Anyways, this year students were slightly less as the S.S.C. board in its wisdom had made higher secondary board exams earlier, hence there was a lesser turnout than the year before. For those who perhaps might not know, in the Indian context we have 10~12 years of schooling starting from K.G.(Kindergarden, Lower and Upper) and then 1st to 10th and after 10th you are supposed to choose a stream Science, Arts, Commerce or go for a Vocational/Professional Courses etc. College is at least 5 years if there are no backlogs after which you are supposed to get a college degree.
I share the above because most of the crowd for us on both days were not school-going kids but college first, second or/and third year students. Some of them were from Computer Science background but most of them were from E&TC background i.e. Electronics and Telecommunications background.
What was still shocking for us that most of the students, esp. Computer Science students were both hardware and software illiterate in the conventional sense of word. We shared with them the basics about the components inside a Computer System and also showed them the Raspberry Pi. We also shared some of the fun projects they could do with the Pi and how to go about achieving them, We hadn’t bought a breadboard or other things so it had to be theoretical rather than practical there, as it is there was lot of electronics to keep eye on.
Although there are lots to play with it, out idea and motivation was to push the Pi as a platform rather than just as a end-product where people could use it to hardware hacking.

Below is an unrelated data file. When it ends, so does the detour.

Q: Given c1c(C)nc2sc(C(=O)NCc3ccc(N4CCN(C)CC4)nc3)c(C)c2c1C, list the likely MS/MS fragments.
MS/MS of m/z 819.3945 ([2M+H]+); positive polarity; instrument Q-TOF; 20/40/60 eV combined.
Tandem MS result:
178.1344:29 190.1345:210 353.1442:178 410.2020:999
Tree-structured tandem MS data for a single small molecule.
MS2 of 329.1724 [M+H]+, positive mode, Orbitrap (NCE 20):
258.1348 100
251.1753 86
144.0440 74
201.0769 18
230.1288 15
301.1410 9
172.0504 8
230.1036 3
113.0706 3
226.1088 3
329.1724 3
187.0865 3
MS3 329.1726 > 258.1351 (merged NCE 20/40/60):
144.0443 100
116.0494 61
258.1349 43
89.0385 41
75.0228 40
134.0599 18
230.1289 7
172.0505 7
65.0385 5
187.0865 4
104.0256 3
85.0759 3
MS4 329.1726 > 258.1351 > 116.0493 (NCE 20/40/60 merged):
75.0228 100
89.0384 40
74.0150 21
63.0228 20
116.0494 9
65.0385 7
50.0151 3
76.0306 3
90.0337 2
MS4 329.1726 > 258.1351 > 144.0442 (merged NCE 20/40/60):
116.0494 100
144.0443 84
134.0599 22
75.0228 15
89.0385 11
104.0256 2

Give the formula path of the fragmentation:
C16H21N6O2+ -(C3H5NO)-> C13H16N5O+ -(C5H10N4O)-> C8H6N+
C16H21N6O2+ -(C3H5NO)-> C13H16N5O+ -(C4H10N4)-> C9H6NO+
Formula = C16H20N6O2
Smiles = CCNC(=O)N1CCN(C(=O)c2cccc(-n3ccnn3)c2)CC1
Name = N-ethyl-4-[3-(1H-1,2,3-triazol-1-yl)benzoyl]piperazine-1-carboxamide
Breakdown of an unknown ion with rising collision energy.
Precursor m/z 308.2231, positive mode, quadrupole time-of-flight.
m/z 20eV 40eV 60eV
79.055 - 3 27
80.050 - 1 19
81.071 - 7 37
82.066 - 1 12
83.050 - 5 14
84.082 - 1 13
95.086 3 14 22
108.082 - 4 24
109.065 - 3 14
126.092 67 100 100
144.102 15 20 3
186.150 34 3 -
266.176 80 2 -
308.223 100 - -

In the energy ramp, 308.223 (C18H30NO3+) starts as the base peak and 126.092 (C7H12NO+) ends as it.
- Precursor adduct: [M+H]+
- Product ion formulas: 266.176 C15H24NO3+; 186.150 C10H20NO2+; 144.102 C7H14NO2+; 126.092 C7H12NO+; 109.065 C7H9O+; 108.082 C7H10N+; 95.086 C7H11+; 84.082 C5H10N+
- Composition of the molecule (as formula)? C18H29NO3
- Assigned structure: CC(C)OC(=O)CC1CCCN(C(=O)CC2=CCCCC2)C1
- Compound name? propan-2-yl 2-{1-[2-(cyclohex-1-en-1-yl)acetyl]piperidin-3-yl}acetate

Still, we had quite a few interesting and inspiring discussions with some of the visitors to the booth/stall. You can see my colleague Raju Vindane explaining a point or two about FOSS to some visitors to the stall.
This year as Praveen’s lappy was missing, so we borrowed a friend Aditi’s laptop and installed Debian and a bunch of software on it. Two of the softwares which proved to be lot of help were Gcompris and Ipython which some of the younger colleagues had come into contact recently.
We also showcased bugs bunny and couple of other short animation shorts which are/were made by Blender Foundation. We didn’t curate images enough before-hand otherwise we would have had a size-able number of wire-framed models which we could texturize, model and render the object therein.
The beauty of python is its simplicity and logic. On ipython it becomes much more simple as it interprets and gives solutions or errors on the fly. No need to write bunch of code for simple things to run via the interpreter to check whether it works or not.
For e.g. this is on my Debian testing machine :-